CU-Boulder Student To Receive Peace Corps' Franklin H. Williams Award

June 21, 2005

News release courtesy of the Peace Corps

DENVER - A University of Colorado at Boulder graduate student and Colorado native, Jay Shah, is one of 11 former Peace Corps volunteers from across the nation who will be recognized for their dedication to community service with the Franklin H. Williams Award in Washington, D.C., on June 23.

Established in 1999, the Franklin H. Williams Award pays tribute to returned Peace Corps volunteers of color who show an ongoing commitment to community service and who support the agency's third goal of promoting a better understanding of other countries and peoples to Americans. The award is given to 11 individuals biennially and is named for former Peace Corps Regional Director for Africa and U.S. Ambassador to Ghana, Franklin H. Williams. Ambassador Williams was instrumental in assisting the first Peace Corps director, Sargent Shriver, in advancing the agency's mission across the globe.

Finalists for the Franklin H. Williams Award were selected by the 11 Peace Corps regional recruiting offices across the United States. Shah was selected by the Peace Corps regional recruitment office in Denver which serves the states of Colorado, Kansas, Nebraska, Utah and Wyoming.

Shah served in the Peace Corps in Nepal from 2000 to 2002 where his primary assignment was to instruct third through sixth graders in English, math and the creative arts. Additionally, Shah often stepped beyond the boundaries of the classroom by working with local teachers in developing new curricula, tutoring students and their family members and serving as a mentor for local youth.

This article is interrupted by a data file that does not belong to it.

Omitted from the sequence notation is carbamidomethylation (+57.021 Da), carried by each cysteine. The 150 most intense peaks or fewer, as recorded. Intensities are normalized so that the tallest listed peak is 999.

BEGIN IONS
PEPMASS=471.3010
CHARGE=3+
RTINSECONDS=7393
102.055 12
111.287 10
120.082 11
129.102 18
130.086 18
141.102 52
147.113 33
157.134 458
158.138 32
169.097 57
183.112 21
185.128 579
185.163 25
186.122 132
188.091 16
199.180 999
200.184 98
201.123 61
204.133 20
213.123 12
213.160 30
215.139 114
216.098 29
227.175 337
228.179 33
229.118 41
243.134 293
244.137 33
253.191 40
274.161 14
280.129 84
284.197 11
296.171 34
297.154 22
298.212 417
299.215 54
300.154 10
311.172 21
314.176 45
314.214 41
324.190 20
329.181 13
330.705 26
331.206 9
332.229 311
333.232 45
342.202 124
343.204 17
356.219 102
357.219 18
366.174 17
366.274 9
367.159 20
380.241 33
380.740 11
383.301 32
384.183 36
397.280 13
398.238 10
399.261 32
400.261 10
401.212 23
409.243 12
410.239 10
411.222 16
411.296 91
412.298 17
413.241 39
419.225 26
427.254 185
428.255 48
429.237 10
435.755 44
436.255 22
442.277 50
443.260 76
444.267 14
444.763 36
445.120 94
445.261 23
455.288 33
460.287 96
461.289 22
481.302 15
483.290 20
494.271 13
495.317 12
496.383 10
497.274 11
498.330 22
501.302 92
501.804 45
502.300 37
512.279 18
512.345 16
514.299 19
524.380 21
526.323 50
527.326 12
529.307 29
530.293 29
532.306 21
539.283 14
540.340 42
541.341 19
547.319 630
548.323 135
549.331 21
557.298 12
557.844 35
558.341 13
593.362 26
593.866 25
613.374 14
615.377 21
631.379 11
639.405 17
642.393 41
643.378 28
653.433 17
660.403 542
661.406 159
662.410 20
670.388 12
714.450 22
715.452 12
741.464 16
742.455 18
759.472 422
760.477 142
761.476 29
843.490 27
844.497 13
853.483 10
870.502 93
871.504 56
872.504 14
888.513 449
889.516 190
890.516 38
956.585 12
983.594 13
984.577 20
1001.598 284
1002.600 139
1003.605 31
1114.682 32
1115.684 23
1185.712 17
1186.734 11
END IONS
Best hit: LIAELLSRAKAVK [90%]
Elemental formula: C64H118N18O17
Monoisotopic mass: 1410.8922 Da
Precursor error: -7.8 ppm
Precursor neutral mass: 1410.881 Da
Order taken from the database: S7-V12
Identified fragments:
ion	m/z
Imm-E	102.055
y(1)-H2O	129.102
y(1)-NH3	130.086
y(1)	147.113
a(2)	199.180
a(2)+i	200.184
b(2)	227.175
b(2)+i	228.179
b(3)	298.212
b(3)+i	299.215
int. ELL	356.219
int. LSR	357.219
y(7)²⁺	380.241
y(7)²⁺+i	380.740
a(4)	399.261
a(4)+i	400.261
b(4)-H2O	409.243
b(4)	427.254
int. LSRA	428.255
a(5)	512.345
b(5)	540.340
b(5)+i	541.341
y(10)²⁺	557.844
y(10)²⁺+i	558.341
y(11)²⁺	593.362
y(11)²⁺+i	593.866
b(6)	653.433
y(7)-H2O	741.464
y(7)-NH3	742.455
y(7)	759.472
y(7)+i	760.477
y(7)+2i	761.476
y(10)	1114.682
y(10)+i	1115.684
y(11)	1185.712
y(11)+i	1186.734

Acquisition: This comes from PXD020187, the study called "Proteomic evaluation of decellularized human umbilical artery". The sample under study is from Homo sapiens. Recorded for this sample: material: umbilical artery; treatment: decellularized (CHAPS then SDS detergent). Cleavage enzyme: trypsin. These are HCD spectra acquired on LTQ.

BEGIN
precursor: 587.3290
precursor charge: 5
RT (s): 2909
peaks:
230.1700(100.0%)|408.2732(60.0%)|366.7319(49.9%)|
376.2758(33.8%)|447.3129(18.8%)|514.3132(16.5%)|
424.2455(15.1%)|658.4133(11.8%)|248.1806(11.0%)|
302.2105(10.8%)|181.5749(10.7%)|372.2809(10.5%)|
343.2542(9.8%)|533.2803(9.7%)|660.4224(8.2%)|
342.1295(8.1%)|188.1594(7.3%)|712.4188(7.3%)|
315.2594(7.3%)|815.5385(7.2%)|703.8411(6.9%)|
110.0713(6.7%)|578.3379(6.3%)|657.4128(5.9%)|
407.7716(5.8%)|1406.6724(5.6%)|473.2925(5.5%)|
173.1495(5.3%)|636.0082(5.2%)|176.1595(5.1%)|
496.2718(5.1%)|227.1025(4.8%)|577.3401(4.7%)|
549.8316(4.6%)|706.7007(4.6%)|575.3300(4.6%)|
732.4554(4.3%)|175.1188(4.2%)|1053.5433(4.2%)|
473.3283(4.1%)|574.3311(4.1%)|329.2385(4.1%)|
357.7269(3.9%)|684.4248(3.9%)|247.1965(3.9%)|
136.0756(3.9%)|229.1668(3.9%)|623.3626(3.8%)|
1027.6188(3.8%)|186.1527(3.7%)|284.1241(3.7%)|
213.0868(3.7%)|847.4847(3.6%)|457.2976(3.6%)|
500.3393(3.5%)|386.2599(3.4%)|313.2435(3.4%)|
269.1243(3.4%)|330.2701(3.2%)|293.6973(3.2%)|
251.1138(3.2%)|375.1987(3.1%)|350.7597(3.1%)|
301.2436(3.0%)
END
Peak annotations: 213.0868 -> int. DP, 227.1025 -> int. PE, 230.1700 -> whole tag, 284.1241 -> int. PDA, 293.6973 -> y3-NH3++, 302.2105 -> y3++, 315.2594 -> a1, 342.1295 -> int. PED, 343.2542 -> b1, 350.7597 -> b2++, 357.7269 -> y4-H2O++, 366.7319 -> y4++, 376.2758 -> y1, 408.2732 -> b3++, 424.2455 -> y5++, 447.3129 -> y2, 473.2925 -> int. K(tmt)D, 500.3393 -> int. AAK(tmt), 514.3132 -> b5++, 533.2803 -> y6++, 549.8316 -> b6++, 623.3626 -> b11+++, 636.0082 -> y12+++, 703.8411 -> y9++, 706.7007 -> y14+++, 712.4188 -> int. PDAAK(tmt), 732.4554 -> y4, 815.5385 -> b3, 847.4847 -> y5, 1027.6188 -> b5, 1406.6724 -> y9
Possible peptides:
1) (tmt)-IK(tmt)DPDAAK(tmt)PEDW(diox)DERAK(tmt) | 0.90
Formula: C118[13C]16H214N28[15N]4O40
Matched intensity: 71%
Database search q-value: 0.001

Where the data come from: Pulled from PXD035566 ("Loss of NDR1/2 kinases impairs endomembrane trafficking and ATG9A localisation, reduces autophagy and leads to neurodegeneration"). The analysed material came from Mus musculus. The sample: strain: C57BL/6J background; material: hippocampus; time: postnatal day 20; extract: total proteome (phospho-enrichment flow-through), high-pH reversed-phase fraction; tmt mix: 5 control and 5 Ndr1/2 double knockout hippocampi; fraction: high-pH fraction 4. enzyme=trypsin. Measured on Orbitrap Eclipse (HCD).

"Nothing I have done or experienced thus far in my life has stretched my limits, strengthened my values, and allowed me to learn so much about the world and myself as my time in the Peace Corps," said Shah. "My time in Nepal provided me with such a wide range of experiences - from the incredibly challenging to the amazingly simple - all of which have contributed greatly to shaping who I am today."

Upon completion of his Peace Corps service, Shah returned to Colorado and enrolled in CU-Boulder's environmental engineering graduate program. Shah also works as a graduate assistant in that same department - supporting faculty in developing an undergraduate focus area that effectively incorporates cross-cultural awareness and community development components.

Shah is active as a Peace Corps representative on the CU-Boulder campus and throughout the Boulder community - attending recruitment meetings and inspiring prospective volunteers with stories about his Peace Corps experience. Beyond the CU-Boulder campus, Shah responds to the call to service by volunteering as a tutor and mentor with the Tibetan Refugee Resettlement Program in Boulder.

"I was very surprised to be nominated for the Franklin H. Williams award because I only do what feels natural to me," said Shah. "I am honored to receive this award because there are so many diverse Peace Corps volunteers who are out there sharing their unique gifts throughout the world."

Peace Corps Director Gaddi H. Vasquez will present the 11 Franklin H. Williams Awards at a ceremony on Thursday, June 23, at 7 p.m. at the Paul D. Coverdell Peace Corps Headquarters in Washington, D.C. The keynote speaker will be Wilbert Bryant, counselor to the secretary for the White House Initiative on Historically Black Colleges and Universities. Bryant also serves as deputy assistant secretary for higher education programs for the Department of Education.

The other 2005 winners are Christopher Aquino, Ambassador Charles Baquet III, Stefan Cojina, Roland Foulkes, W. Frank Fountain, Rajeev Goyal, David Jones, Juanita Limas, Charlotte Golar Richie and Linda Robinson.

For more information about the Franklin H. Williams award, this year's recipients, the ceremony or the Peace Corps in general, please visit www.peacecorps.gov or call (800) 424-8580, option 1.

Today, there are more than 7,733 Peace Corps volunteers serving in 72 nations who are working in such diverse fields as education, health, HIV/AIDS education and prevention, information technology, business development, the environment and agriculture. Approximately 15 percent of Peace Corps volunteers are individuals of color.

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